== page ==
Monday, October 15, 2007

Processing and Context

Tom Haskins, in his post The Next Killer Ap? writes

After reflecting deeply on the functions and varieties of PLE's last month, I've concluded most recently that using the Internet to get an education depends on reflective practicing. Learners have to be able to learn from what happens as they:

* find what they are looking for and delve into deeper interests
* change the questions they have in mind and directions they're pursuing
* discover others who reveal different perspectives on common interests
* create content for others that gets quoted, debated or disparaged

Successful blogging appears to thrive on reflective practicing. We are making tons of uniquely, personal sense from what shows up in our feed readers. We are sharing our insights among ourselves and learning more from how our content plays out in other readers' understanding as they reflect on what we offer. Perhaps we've got what it takes and only need to figure out a viable way to share our basis for using the killer app already.

As usual, whenever I read Tom's blog, he gets me thinking. I'm including the comment string for some background...


10/08/2007 4:50 PM
Wendy said...

Tom - so much learning seems to occur in the processing. After reading your post, I'm thinking that what we really need to look at is how to encourage people to PROCESS what they are taking in.

This seems to be beyond the "opportunities for practice" that we focus on when we create courses or think about education. And maybe beyond the "contextual exercises" that those of us in corporate environments inflict on people when they sit in our classrooms (either virtual or actual).

In my environment, maybe I can encourage people to think about their prior experience and have them help develop context rather than just GIVE context to them.... I gotta think this through a bit more.....

10/09/2007 6:23 PM
Tom Haskins said...

Wendy- Thanks for taking this further. I sure agree with you it takes more than opportunities to jump start reflective practicing. Your reflections today on the loss in your fragrance group, and several weeks ago on the anguish & adjustments your cats went through - are vivid examples of "leading by example".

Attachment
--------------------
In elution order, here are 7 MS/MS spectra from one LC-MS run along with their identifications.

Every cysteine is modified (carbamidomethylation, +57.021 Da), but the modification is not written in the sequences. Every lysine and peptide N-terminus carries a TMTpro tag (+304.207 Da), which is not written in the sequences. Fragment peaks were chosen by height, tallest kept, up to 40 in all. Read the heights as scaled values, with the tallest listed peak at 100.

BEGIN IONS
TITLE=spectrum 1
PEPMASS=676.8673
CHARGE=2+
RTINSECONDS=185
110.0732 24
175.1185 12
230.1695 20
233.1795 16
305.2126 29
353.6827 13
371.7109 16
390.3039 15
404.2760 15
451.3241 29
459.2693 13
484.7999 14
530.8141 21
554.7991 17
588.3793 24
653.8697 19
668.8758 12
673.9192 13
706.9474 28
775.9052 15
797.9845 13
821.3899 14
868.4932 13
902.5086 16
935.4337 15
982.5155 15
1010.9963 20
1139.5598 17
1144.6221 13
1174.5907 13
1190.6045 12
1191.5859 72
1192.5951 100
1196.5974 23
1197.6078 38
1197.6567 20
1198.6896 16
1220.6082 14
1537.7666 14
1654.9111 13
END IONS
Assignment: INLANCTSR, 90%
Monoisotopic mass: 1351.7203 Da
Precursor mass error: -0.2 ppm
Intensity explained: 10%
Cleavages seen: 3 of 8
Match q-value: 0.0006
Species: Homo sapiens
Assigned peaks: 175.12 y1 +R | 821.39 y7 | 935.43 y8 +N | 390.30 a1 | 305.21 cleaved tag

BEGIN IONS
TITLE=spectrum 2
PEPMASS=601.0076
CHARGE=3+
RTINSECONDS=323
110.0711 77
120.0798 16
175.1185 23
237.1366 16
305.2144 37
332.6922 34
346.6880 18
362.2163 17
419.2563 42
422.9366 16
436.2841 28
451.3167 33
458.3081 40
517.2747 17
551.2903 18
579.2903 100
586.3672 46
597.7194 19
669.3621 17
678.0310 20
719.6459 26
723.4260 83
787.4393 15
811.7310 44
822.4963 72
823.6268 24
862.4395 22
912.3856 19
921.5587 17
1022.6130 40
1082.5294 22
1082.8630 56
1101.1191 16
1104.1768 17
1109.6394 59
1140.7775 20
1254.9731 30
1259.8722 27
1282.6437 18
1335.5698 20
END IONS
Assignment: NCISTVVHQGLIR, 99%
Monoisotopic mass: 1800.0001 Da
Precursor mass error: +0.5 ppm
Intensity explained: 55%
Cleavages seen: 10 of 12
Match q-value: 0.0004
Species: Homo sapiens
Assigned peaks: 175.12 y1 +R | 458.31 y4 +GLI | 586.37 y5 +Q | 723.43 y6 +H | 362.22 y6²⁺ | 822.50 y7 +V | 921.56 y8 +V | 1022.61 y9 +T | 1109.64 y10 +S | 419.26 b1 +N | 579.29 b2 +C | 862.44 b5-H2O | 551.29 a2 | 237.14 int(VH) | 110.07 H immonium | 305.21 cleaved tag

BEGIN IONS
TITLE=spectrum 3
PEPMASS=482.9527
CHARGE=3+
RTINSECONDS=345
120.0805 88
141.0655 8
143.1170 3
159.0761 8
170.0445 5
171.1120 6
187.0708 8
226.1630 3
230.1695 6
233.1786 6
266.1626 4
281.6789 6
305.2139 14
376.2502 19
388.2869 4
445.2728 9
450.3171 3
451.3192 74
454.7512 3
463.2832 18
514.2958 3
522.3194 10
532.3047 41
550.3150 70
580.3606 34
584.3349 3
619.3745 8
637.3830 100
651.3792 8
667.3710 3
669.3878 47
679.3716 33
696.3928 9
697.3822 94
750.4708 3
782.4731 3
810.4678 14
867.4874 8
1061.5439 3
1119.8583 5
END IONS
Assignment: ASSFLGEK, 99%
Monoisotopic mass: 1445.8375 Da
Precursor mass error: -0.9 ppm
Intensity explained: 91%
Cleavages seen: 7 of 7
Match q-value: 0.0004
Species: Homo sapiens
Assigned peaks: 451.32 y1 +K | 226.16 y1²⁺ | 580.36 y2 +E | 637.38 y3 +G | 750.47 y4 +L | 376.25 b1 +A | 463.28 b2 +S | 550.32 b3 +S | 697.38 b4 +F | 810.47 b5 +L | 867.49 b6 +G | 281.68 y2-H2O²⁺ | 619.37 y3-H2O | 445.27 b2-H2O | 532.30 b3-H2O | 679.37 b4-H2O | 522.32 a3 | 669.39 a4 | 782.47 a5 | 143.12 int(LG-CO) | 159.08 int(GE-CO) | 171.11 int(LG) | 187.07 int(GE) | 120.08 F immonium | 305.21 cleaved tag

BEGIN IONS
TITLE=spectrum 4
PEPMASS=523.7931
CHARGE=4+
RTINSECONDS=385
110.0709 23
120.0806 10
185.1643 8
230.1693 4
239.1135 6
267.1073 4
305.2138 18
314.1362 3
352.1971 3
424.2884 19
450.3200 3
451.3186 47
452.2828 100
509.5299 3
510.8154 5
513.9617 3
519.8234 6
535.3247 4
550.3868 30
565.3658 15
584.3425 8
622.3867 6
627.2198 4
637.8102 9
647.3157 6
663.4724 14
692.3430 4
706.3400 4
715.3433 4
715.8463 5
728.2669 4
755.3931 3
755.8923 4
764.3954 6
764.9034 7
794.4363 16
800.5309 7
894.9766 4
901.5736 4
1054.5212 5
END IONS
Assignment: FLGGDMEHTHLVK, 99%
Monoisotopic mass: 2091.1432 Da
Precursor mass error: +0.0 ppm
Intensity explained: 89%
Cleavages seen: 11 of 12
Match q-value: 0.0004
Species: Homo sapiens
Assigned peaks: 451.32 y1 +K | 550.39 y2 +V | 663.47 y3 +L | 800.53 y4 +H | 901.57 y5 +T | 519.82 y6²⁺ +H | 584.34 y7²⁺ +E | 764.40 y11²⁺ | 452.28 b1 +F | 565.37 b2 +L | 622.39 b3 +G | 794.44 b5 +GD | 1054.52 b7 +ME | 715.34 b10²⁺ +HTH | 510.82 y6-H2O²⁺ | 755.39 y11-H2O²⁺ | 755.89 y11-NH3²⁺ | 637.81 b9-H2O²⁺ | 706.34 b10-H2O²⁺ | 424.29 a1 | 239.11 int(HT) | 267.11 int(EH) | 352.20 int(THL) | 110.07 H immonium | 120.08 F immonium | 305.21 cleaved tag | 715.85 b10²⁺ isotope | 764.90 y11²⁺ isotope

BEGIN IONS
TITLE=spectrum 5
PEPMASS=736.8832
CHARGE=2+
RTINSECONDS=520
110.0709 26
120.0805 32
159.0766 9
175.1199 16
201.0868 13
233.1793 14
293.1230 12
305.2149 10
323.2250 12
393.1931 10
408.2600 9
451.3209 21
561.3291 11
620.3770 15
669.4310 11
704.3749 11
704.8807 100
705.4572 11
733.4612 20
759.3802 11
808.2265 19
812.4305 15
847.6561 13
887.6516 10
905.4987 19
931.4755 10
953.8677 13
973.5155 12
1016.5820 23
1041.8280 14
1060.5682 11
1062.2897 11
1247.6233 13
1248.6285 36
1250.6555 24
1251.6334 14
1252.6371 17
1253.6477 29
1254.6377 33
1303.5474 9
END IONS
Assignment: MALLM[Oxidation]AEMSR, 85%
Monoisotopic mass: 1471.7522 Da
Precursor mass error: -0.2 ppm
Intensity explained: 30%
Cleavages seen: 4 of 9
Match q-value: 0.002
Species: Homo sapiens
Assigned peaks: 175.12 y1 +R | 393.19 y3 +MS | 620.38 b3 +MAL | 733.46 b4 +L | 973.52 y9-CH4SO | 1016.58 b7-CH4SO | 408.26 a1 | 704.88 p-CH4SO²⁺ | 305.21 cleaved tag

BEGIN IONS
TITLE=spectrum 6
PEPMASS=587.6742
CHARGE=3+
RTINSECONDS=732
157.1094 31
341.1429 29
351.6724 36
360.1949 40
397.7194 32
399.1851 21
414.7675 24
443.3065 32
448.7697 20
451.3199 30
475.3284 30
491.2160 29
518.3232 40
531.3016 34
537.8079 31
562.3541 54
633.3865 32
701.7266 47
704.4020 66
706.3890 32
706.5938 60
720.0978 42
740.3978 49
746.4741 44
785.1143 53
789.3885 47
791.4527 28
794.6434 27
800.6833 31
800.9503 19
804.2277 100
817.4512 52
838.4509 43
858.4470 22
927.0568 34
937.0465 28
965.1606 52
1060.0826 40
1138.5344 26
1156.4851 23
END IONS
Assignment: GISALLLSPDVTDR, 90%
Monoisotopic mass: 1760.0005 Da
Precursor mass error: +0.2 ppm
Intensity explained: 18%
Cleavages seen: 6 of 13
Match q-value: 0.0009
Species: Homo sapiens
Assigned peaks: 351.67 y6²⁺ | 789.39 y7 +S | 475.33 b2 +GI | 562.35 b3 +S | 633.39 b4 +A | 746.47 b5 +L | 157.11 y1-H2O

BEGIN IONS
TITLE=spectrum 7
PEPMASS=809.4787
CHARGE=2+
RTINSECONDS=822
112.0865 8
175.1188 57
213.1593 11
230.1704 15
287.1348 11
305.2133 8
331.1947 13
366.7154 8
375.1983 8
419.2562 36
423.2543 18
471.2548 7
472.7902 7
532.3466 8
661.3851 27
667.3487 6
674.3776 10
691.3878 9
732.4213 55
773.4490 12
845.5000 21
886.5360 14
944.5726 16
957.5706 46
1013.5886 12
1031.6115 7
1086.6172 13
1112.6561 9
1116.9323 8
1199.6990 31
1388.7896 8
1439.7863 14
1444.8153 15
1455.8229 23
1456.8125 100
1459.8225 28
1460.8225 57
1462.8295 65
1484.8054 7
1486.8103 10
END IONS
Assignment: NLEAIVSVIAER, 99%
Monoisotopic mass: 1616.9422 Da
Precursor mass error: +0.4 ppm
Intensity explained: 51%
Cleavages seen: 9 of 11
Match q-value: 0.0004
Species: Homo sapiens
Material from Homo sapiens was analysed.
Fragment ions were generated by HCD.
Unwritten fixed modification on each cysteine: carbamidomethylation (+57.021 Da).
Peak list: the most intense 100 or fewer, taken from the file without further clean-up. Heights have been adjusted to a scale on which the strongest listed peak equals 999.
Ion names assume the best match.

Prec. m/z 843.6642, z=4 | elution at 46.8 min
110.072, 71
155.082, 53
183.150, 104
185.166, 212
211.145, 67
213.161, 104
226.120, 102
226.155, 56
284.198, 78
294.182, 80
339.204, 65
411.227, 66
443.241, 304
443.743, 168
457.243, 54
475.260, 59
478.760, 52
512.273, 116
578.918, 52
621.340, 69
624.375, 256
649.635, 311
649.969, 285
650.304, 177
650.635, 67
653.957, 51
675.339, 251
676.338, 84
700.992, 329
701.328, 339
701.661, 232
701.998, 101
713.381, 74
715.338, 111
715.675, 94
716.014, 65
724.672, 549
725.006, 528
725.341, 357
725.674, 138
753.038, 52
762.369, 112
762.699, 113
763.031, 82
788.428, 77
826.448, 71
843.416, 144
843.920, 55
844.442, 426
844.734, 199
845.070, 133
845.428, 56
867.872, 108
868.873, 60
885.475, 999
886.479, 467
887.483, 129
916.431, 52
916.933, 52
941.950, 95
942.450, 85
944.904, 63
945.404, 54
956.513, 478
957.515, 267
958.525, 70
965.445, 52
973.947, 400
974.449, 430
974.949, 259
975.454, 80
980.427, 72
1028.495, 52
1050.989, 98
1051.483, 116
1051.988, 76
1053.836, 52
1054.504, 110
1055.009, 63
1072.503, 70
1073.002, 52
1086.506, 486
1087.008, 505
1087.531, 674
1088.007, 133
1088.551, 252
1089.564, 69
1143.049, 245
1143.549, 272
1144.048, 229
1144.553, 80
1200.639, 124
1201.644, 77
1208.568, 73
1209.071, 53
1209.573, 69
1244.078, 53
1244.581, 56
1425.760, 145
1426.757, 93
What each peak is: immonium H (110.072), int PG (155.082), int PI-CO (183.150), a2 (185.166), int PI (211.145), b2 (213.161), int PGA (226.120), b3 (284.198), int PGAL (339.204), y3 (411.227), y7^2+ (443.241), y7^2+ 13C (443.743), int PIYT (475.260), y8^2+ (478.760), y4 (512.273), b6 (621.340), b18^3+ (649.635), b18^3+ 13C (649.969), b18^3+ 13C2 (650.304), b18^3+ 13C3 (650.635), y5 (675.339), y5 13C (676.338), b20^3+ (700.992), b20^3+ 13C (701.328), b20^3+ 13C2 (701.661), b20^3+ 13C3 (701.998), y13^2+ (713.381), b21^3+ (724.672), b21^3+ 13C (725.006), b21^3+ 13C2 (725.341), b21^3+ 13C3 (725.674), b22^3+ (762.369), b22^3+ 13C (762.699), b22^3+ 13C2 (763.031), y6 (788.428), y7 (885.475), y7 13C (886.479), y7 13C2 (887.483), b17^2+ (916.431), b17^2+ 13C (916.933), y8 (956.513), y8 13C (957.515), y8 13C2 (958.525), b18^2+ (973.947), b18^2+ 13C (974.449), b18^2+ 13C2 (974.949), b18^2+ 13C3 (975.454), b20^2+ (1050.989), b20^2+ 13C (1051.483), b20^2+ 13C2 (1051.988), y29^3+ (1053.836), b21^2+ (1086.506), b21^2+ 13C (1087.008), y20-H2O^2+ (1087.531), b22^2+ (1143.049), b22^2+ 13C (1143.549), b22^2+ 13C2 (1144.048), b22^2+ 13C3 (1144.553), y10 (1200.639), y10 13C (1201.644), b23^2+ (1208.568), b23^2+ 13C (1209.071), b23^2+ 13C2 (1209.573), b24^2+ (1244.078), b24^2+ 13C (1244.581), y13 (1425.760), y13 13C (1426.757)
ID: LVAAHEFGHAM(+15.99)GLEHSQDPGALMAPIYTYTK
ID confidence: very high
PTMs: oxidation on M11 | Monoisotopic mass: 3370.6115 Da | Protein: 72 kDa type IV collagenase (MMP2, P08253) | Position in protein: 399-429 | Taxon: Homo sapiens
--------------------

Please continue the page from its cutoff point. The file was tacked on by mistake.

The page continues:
Your idea of the learners developing their own context is rich - I too will ponder that one some more :-)


When I wrote the original comment - it hadn't dawned on me that I was

1) already doing this myself - I've been calling it "babbling in public." "Evidence of reflective practice" sounds so much better....

2) already encouraging others to intrinsically develop context - at least during the one-on-one training conversations I have.

In a one-on-one environment, it is easier to ask a person questions that can trigger context development:

- In your past job, what were your most important tasks?

- Are there any similarities between what you did then and what you think you will be doing now?

- Any particular thing you wish you knew how to do in the context of this educational session / using this tool / whatever else it is we're supposed to accomplish during our time together?

Of course - the questions are asked a lot more informally and in the context of "getting to know you.." And in the one-on-one environment, I generally have more flexibility to let the conversation go where it may and use examples given to me by the other person.